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cook islands

The Cook Islands in the South Pacific were named for British explorer James Cook. While Franklin was living in London, he became acquainted with Capt. Cook and dined with him upon occasion. Cook’s voyages of exploration naturally interested Franklin because of their scientific nature. Later, during the American Revolution, Franklin intervened on Cook’s behalf. In March 1779, Franklin wrote a "passport" for Cook and his crew, which provided the explorers with safe passage through waters patrolled by American warships.

From France, Franklin contacted the American commanders of armed ships and wrote that if they should come in contact with Cook’s ship that they should "not consider her an enemy, nor suffer any plunder to be made of the effects contained in her, nor obstruct her immediate return to England by detaining her or sending her into any other part of Europe or to America; but that you treat the said Captain Cook and his people with all civility and kindness, affording them, as common friends to mankind, all the assistance in your power which they may happen to stand in need of."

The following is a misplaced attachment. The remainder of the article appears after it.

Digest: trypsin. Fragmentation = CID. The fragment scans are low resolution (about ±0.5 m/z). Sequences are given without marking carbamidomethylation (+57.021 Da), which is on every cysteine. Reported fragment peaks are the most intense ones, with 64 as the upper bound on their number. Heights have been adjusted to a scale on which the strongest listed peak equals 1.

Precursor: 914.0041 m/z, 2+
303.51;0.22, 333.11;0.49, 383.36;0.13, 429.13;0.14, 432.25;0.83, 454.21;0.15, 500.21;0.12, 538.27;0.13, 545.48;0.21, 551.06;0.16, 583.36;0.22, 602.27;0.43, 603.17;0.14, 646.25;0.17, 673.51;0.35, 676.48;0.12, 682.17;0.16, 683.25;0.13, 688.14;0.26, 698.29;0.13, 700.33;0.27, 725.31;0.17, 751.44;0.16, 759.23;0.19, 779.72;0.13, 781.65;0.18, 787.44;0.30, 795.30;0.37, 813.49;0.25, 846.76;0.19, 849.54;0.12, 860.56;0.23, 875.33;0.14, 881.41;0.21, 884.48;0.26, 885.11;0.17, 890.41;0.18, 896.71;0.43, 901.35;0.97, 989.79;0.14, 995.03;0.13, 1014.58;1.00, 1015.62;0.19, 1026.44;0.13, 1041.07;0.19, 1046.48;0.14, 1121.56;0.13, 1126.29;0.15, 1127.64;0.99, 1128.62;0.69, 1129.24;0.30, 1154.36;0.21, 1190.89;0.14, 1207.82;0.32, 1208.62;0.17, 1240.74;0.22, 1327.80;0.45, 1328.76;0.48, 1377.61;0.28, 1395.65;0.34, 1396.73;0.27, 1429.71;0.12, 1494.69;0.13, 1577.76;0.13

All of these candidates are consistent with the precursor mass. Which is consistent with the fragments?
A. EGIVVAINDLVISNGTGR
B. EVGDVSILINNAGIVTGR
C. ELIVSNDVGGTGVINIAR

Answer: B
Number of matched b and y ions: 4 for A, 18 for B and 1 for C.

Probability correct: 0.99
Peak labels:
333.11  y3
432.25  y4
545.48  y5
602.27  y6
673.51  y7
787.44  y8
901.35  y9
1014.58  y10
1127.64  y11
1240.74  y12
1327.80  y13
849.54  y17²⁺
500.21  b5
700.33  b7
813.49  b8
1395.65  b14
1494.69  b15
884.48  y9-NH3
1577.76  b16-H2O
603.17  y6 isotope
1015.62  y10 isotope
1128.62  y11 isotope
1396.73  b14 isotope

Franklin’s intervention was well-intentioned, but it was too late for the captain himself, as Cook had already been killed by natives in Hawaii one month before Franklin wrote the passport. The ship returned to England, going west around Africa to avoid American waters.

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